As part of my work at SeedHIT and building secure and federally compliant digital health companies and products, I get asked several times about HIPAA compliance and ways to achieve it. These questions are from different viewpoints and use cases such as investments, enterprise usage, insurance, technology-related etc.
At its heart, HIPAA is about giving the right of the protection of the privacy and security of patients identifiable information. There is a lot of stuff which has been written about it in different blogs and news site but I wanted to put together a simple checklist which deals with some things that every company can take in order to work towards HIPAA compliance. This list is also applicable to digital health and Healthcare IT startups which are now sprouting across the country. Vendors who deal with healthcare companies and data can also use this list as a starting point. HIPAA compliance is not just necessary from the standpoint of compliance (and marketing as companies tend to use it for), but also a good way to avoid expensive data breaches. Here are examples of some ways healthcare data is breached: http://www.artilient.com/10-ways-that-healthcare-data-gets-breached/
As a disclaimer (and as required of me by my legal team), I am not providing legal or security advice. I am sharing some of my own experiences as part of building digital health products and companies out of SeedHIT. This list is by no means a complete checklist and I would like to welcome other experts to contribute to this list and share their experiences as well. Please always consult your legal and security advisory team also before implementing any changes.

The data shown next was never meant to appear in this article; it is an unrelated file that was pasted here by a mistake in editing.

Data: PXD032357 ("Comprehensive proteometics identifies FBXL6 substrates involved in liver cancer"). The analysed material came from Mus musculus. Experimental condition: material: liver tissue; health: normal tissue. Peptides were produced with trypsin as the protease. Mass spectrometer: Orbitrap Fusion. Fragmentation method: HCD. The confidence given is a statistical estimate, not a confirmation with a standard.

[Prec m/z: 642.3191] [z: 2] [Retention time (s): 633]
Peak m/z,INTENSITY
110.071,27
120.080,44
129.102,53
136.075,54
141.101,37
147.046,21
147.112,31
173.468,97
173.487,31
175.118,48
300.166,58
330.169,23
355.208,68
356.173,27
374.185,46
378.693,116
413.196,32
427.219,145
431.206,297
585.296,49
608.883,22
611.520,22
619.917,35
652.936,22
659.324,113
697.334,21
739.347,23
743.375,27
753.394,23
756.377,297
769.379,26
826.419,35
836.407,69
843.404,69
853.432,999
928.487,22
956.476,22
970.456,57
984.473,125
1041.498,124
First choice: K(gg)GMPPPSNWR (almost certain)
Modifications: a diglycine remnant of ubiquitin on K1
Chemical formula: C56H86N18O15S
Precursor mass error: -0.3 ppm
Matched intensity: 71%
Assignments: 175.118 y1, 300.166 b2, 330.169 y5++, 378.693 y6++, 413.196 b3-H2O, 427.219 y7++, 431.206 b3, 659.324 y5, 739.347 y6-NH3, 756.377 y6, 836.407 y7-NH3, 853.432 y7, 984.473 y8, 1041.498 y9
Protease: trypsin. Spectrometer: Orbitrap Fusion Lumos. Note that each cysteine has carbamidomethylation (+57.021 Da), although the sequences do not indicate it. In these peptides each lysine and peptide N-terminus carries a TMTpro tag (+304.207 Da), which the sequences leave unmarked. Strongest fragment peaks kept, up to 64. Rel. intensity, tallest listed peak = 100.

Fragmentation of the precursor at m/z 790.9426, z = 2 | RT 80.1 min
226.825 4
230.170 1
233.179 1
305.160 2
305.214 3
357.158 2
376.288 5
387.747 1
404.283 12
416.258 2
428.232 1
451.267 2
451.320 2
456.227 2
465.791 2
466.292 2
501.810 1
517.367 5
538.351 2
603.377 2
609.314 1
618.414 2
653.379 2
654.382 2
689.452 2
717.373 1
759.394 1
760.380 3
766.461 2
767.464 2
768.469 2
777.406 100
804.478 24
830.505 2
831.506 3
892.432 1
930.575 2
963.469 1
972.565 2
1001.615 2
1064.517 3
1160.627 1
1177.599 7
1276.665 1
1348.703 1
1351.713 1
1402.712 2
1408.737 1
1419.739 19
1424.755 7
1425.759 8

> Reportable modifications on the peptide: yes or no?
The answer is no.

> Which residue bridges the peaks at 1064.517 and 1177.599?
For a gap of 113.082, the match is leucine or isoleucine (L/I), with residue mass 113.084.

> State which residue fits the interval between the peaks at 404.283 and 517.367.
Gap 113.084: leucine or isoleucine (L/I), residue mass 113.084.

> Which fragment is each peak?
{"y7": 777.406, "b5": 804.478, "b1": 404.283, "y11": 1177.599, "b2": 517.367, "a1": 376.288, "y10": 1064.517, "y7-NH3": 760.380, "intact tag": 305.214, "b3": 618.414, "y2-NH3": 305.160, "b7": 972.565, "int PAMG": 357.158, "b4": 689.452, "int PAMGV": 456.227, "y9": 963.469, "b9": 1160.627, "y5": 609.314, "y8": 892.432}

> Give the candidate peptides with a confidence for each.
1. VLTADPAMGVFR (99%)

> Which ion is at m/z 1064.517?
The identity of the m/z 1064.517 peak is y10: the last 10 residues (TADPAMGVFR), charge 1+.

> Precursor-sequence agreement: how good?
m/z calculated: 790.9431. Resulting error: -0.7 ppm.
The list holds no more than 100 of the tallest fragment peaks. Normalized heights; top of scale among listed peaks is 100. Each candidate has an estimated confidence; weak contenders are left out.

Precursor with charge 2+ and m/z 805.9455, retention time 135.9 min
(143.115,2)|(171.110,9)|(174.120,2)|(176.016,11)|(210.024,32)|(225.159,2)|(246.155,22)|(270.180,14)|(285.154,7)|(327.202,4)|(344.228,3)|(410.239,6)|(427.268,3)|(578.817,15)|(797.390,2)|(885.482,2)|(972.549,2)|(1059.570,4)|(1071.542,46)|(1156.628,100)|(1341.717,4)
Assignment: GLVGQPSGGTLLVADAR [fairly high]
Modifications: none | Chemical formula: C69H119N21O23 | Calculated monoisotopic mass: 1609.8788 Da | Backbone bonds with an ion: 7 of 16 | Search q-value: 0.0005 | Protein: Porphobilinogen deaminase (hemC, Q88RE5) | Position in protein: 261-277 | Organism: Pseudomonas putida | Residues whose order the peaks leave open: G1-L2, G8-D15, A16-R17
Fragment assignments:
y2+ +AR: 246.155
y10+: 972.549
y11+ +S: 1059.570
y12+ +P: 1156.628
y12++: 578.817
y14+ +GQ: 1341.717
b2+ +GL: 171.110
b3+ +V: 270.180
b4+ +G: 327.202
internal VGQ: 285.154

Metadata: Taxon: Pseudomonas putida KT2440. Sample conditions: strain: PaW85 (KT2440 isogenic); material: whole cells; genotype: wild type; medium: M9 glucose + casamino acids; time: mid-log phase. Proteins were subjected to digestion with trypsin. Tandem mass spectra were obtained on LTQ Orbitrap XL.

1. Hosting: All your databases should be hosted with companies which offer a Business Associate Agreement (BAA). Your databases may contain potentially sensitive data (such as confidential Protected Health Information or patient data) and thus it is important to use a premium service which offers a BAA.
Here are some examples of companies which offer a BAA to healthcare companies which meet specific criteria:
I personally like to use AWS for our products and companies out of SeedHIT for the ease of use, pay-what-you-use and DIY tools it offers to its users.
2. SSL encryption: Obtaining an SSL certificate from a reputable provider ensures that there is secure transmission going on between the browser session of your users and your servers. Strong encryption can reduce the chances of your data communication being overheard by an unauthorized person during transmission.
A padlock icon and “https” in the address bar indicates that SSL encryption in transit is taking place.
There are several levels of SSL available starting with 128-bits. For HIPAA compliance, use a minimum of 256-bit SSL. You can upgrade to as much as 2048-bits if you would like (or your enterprise clients insist upon).
Some vendors for SSL certificates include:
Symantec (formerly VeriSign): http://www.symantec.com/verisign/ssl-certificates
For those who are interested in more detailed reading about how encryption applies to medical providers, I thought this article from the American Medical Association was very useful: http://www.ama-assn.org/resources/doc/psa/hipaa-phi-encryption.pdf
3. Encryption at Rest: This requires that all your databases and file systems as well as servers and disks are encrypted. This reduces the likelihood of PHI being accessed by unauthorized persons in the event of hacking or theft.
Here are some companies whose products can be used:
Truecrypt: http://www.truecrypt.org/ (Open source)
Microsoft Encrypting File System: http://windows.microsoft.com/en-US/windows7/What-is-Encrypting-File-System-EFS
4. Audit trail program: Ensure that all actions and interactions of all your users are tracked along with their timestamp. Also, al
l processes happening within the system need to be tracked. From the user standpoint, think about it as: WHO did WHAT, WHEN was it done and WHY was it done.